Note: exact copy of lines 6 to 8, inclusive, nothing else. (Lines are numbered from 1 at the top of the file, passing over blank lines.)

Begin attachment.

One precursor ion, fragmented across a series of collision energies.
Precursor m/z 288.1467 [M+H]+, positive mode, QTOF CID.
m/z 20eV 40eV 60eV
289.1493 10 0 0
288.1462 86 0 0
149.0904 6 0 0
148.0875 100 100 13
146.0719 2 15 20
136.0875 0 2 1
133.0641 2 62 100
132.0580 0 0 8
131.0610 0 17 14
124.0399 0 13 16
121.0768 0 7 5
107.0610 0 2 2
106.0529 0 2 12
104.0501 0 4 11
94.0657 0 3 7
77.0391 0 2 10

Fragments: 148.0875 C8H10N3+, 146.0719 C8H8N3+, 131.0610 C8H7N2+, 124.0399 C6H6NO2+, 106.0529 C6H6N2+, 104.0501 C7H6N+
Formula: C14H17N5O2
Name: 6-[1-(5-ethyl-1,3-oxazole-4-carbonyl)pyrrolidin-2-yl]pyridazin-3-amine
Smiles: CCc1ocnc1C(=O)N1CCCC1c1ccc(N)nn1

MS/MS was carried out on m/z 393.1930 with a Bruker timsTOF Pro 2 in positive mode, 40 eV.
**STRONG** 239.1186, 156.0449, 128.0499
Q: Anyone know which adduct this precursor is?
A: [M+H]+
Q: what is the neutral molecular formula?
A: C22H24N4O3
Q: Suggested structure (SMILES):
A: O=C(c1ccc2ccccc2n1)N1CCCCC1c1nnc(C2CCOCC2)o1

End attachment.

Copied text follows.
149.0904 6 0 0
148.0875 100 100 13
146.0719 2 15 20